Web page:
Fab Fringe moment: As promised, car-accident-injured and still quite fabulous Fringe producer Beth Marshall rolled out in her wheelchair with a sedately dressed Patrick Flick of Orlando Shakes. (We like his jester costume and liveliness on the troupeâ??s TV commercials.) Originally scheduled to co-host, the two did their parts to explain the continued intercourse between the Orlando International Fringe Theatre Festival and PlayFest before they turned the stage over to "Wayburn Sassy" and his almost female foil, "Didi Panache."
Fab cringe moment: Obviously someone forgot to tell Wayburn and Didi that there were high-schoolers in the crowd, because he wasted no time turning loose his signature crotchety and crotch-centered humor. Those of us in attendance wonâ??t soon forget where he said to slide that credit card. Ouch! (And people used to wag their tongues about Michael Wanzie?)
Fab Fringe moment: Obviously someone finally did tell Wayburn Sassy who was in the audience, even though it was near the end of the show. And he felt like shit and said so (and more) when he returned to the crowd. Wayburn, you are very, very funny and made us laugh, but some of us canâ??t relax when we know thereâ??s a baby in the bar. Excellent comeback on the auctioneering, though.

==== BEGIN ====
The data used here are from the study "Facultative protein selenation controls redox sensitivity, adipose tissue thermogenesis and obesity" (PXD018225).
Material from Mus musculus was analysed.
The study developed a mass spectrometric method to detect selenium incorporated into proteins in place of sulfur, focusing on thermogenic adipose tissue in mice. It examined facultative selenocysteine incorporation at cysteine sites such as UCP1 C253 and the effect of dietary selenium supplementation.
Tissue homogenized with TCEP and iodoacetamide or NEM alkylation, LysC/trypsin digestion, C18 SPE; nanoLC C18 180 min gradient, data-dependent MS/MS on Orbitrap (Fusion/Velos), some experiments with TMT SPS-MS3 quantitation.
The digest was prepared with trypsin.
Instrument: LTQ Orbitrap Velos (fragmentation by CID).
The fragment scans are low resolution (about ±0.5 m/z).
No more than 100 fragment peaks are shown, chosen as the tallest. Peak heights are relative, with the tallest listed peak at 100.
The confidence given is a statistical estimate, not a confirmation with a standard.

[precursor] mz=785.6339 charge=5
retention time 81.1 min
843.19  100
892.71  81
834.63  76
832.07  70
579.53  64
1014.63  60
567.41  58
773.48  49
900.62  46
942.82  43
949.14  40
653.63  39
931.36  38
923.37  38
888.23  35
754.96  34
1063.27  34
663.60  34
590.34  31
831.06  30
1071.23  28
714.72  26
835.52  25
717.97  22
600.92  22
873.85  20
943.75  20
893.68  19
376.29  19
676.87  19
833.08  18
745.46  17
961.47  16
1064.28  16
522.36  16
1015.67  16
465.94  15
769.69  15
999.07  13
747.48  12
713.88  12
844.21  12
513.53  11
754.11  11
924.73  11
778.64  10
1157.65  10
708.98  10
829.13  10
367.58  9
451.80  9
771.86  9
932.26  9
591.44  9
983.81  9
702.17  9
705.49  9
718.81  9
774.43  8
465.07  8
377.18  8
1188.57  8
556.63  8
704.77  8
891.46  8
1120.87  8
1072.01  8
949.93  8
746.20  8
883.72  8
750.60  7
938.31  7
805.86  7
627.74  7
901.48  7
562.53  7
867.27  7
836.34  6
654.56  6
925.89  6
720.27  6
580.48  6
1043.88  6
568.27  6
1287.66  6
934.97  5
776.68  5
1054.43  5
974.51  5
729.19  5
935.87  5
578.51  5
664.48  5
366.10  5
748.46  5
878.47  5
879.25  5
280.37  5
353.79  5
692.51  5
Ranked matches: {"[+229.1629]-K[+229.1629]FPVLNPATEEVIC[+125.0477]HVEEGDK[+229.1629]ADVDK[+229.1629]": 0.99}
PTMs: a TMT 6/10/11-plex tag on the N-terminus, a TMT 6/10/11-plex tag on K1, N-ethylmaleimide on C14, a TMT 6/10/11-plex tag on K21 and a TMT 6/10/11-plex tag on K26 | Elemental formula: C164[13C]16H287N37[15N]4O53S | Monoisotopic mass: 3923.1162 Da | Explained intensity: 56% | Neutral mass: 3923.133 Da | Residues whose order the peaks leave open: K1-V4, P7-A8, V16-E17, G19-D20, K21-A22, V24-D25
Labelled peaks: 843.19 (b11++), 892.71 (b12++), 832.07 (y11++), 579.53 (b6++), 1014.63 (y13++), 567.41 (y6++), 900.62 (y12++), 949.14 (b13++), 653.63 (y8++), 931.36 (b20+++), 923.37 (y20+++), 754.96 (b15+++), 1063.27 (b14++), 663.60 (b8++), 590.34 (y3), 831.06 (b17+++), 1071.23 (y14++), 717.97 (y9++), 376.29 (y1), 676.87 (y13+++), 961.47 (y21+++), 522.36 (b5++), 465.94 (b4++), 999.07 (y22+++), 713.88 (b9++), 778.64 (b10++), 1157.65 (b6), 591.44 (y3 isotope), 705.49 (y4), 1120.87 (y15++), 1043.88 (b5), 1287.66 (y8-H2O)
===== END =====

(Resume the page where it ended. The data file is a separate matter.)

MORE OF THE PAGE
Other elevated performances by upcoming Fringe acts:
â?¢ Becky Fisher and her backup trio advised, in song and chorus, prospective Fringe performers about the â??vampiresâ?� that suck out your creativity and confidence.
â?¢ Janine Kleinâ??s full-throated, tousled-haired ode to a Gay Bar Star (the title of her Fringe show) was slightly upstaged by her tight-tush assistant.
â?¢ Willy Marchanteâ??s wicked choreography for his Casting Shadows dancers was wonderfully creepy.
â?¢ And, of course, the resilient cast of Orlando Youth Theatre brought on the years, er, tears with their rendition of "Seasons of Love" from their Fringe production of Rent. It left a sweet taste even in Sassy's mouth, we're sure.